Power-to-Weight Ratio Calculator
Your power-to-weight ratio is the single greatest determinant of performance. Its not everything but greater than all else. Power to weight is the average power output for a select duration over your body weight, in kilograms. Numerator over denominator: watts/ kilogram. Most often times, power to weight is expressed as one's threshold power over their body weight.
The more power a cyclist can make relative to their body size the faster they can ride uphill. Power-to-weight ratio has less of an affect for flatter ride such as time trialling where power to your aerodynamic drag, matters the most. Drag is expressed as CdA (coefficient of drag) and the ratio is power / CdA.
Using the power-to-weight ratio is a way to compare riders of different body sizes If your FTP is 250 watts and you weigh 50kg, that's a power-to-weight ratio of 5.0 w/kg (which is really fast). On the other hand, if your FTP is 250 watts with a body size of 75 kg, that's a power-to-weight ratio of 3.33 w/kg, which is 33% slower than the 50kg rider with the same FTP.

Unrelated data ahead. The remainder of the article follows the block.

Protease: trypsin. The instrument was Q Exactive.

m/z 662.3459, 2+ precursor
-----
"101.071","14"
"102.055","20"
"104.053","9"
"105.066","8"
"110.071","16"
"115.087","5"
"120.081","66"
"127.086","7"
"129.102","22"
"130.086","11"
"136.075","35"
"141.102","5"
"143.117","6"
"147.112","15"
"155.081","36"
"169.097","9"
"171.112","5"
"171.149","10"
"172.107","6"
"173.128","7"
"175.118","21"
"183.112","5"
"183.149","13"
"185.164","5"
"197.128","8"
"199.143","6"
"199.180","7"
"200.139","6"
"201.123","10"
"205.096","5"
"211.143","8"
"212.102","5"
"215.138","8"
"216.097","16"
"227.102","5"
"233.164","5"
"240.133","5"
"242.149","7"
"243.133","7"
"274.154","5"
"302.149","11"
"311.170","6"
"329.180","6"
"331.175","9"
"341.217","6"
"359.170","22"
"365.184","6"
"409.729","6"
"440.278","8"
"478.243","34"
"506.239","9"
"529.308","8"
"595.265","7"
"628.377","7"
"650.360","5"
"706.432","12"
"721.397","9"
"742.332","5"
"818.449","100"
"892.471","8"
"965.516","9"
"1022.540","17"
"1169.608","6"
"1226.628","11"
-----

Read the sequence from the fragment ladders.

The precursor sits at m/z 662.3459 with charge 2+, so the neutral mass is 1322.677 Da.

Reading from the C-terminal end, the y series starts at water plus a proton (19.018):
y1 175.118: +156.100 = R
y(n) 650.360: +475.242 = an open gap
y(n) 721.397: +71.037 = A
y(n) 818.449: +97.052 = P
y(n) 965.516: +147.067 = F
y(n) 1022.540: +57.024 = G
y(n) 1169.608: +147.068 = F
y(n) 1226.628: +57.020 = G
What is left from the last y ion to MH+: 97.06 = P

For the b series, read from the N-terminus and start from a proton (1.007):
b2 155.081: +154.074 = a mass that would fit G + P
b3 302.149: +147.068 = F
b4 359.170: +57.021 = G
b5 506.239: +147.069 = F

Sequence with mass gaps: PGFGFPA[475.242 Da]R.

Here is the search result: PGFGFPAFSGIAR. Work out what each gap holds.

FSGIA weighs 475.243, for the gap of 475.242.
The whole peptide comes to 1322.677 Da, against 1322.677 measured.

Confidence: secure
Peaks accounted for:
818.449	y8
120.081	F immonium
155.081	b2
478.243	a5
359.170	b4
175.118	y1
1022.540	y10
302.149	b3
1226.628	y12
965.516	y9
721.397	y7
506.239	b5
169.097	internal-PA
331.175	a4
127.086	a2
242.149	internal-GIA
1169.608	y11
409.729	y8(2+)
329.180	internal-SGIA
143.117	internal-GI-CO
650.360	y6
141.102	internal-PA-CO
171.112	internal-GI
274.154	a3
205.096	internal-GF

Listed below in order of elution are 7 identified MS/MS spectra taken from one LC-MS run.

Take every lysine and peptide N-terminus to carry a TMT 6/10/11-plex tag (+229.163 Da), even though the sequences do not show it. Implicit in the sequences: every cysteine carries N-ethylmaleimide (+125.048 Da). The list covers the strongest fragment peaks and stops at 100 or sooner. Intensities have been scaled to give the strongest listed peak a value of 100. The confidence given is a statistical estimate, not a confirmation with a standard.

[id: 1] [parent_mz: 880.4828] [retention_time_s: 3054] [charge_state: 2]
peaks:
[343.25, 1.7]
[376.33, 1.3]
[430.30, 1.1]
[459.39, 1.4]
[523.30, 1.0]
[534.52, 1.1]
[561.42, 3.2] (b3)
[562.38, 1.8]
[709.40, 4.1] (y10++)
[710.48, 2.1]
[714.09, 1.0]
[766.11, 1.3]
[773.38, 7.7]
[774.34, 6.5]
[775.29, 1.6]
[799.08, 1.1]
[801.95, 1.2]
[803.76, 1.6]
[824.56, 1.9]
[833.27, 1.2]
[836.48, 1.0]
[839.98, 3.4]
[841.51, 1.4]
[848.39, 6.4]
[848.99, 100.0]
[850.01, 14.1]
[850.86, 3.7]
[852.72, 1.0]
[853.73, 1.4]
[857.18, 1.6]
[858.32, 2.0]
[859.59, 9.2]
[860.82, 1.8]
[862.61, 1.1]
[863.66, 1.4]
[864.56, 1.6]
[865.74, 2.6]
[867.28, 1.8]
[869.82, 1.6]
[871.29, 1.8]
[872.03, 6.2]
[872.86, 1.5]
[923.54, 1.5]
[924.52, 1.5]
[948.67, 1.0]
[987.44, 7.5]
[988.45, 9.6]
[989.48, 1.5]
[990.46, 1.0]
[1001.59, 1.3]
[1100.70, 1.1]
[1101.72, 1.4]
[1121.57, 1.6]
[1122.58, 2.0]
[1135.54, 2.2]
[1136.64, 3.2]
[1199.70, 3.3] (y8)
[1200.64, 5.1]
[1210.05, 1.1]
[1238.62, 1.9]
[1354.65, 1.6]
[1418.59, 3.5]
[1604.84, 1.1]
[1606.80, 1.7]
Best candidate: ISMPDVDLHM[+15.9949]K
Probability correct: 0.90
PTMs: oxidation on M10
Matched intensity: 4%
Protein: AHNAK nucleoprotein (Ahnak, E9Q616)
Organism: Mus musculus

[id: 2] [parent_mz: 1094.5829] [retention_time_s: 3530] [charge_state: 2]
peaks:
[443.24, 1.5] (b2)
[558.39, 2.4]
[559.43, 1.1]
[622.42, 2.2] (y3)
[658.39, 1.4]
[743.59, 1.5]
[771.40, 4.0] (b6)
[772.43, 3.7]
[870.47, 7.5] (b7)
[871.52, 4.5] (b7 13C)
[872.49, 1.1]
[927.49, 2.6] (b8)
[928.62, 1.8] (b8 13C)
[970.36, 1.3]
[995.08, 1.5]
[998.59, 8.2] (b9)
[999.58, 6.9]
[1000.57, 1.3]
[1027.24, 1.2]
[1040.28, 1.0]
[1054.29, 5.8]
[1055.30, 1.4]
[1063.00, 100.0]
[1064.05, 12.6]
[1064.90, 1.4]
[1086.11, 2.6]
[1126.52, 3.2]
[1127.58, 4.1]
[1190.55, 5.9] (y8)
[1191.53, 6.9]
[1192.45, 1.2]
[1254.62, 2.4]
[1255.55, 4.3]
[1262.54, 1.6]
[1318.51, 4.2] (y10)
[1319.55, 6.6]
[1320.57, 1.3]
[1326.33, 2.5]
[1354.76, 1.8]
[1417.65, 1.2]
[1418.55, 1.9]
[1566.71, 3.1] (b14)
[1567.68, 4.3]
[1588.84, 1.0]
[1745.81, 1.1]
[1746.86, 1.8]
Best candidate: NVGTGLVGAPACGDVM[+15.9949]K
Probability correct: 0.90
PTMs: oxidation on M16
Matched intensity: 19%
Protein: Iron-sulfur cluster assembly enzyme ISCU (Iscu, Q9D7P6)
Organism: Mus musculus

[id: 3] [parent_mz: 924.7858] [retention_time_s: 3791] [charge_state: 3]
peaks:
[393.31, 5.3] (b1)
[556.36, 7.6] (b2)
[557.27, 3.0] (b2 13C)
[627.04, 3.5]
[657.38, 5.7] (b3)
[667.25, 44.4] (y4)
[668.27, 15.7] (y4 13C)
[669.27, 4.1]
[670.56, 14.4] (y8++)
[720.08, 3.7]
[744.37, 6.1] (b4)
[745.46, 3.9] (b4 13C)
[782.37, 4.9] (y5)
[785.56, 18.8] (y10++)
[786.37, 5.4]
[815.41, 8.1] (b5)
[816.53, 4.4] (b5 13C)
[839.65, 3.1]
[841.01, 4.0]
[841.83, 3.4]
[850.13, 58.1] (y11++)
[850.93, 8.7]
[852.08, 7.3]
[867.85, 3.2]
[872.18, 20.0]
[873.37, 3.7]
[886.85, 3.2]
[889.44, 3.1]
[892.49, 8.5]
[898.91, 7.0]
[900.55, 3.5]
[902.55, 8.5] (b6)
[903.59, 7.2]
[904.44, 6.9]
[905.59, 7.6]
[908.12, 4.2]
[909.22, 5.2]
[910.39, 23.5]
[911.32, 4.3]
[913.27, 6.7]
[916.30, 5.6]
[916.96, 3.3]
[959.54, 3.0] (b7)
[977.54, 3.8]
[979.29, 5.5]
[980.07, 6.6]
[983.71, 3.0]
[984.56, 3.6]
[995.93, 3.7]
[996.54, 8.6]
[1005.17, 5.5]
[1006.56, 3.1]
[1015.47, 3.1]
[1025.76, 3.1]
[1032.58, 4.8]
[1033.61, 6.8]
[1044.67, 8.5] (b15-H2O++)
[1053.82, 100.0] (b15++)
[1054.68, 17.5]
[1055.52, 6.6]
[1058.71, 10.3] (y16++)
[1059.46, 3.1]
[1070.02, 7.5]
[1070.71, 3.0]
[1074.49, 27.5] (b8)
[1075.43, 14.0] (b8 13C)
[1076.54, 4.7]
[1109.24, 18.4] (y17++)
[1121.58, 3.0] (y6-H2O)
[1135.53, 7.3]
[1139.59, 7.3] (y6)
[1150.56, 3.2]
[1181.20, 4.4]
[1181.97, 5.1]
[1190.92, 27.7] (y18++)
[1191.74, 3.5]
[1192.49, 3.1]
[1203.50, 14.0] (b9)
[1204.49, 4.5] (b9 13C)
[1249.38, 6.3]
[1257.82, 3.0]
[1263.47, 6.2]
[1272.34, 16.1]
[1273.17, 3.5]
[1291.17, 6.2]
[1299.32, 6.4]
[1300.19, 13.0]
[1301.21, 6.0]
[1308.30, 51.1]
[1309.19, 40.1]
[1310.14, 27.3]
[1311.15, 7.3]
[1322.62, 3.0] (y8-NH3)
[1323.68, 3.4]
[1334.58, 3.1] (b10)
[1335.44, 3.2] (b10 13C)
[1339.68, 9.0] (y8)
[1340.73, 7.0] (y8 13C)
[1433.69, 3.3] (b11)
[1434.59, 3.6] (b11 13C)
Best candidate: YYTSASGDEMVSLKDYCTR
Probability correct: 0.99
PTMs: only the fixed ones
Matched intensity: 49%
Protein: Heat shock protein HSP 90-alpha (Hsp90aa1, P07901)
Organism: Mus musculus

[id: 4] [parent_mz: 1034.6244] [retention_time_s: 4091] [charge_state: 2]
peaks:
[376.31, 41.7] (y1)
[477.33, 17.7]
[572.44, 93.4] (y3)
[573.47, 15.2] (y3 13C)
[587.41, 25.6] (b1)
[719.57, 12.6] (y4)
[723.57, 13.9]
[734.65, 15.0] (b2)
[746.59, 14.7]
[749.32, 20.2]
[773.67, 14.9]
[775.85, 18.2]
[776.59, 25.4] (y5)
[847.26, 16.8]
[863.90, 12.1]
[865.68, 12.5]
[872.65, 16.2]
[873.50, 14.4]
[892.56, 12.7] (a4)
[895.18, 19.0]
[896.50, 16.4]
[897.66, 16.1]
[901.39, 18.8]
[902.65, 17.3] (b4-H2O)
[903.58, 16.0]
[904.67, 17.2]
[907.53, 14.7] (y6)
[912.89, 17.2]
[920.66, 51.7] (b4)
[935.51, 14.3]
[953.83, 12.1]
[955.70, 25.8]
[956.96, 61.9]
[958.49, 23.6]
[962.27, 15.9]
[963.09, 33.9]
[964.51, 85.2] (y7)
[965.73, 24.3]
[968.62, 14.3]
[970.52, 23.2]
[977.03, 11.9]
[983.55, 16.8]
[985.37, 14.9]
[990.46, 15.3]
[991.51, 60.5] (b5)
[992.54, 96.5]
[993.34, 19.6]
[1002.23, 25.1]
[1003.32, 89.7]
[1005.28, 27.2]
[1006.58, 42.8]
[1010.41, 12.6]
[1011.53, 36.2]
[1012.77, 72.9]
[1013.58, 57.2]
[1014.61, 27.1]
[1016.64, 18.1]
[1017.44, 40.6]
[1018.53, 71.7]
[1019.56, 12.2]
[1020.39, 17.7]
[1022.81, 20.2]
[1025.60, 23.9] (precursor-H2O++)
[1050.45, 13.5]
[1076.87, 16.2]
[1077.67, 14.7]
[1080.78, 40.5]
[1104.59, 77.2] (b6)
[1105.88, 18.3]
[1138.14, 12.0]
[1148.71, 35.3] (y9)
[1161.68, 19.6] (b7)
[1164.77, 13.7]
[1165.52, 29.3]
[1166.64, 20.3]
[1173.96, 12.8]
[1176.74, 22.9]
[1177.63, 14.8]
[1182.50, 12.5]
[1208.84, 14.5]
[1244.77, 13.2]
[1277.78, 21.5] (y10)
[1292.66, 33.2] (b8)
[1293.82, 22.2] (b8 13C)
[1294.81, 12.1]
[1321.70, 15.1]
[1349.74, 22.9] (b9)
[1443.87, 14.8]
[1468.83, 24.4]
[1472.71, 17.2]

Zwift categories are listed above but other common benchmarks are the following:
> 6.0 w/kg = Tour de France or World Tour Level
> 5.0 w/kg = domestic Professional
> 4.0 w/kg = really REALLY good amateur
> 3.0 w/kg = a good club rider
5.8 w/kg = Top TdF and/or Olympic Gold Medalist
> 4.5 w/kg = Professional Level
> 3.5 w/kg = really REALLY good amateur
> 2.5 w/kg = a good club rider
> 1.5 w/kg = successful masters rider
These values above come in many different durations so it is important to look at the duration expressed in order to make an apples to apples comparison.
Coach Isaiah put together a junior power profile chart looking at how junior power to weight ratio's across the 1 minute, 5 minute and 20 minute durations.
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Foundation : 3 Weeks
- Perfect for all cyclists beginning off season training
- Raise your CTL and the all-important muscle tension intervals
Phil Gaimon's FONDO
- Complete similar workouts to what Phil does to prepare for all his KOM's
- Sweet Spot training, threshold intervals, and some anaerobic work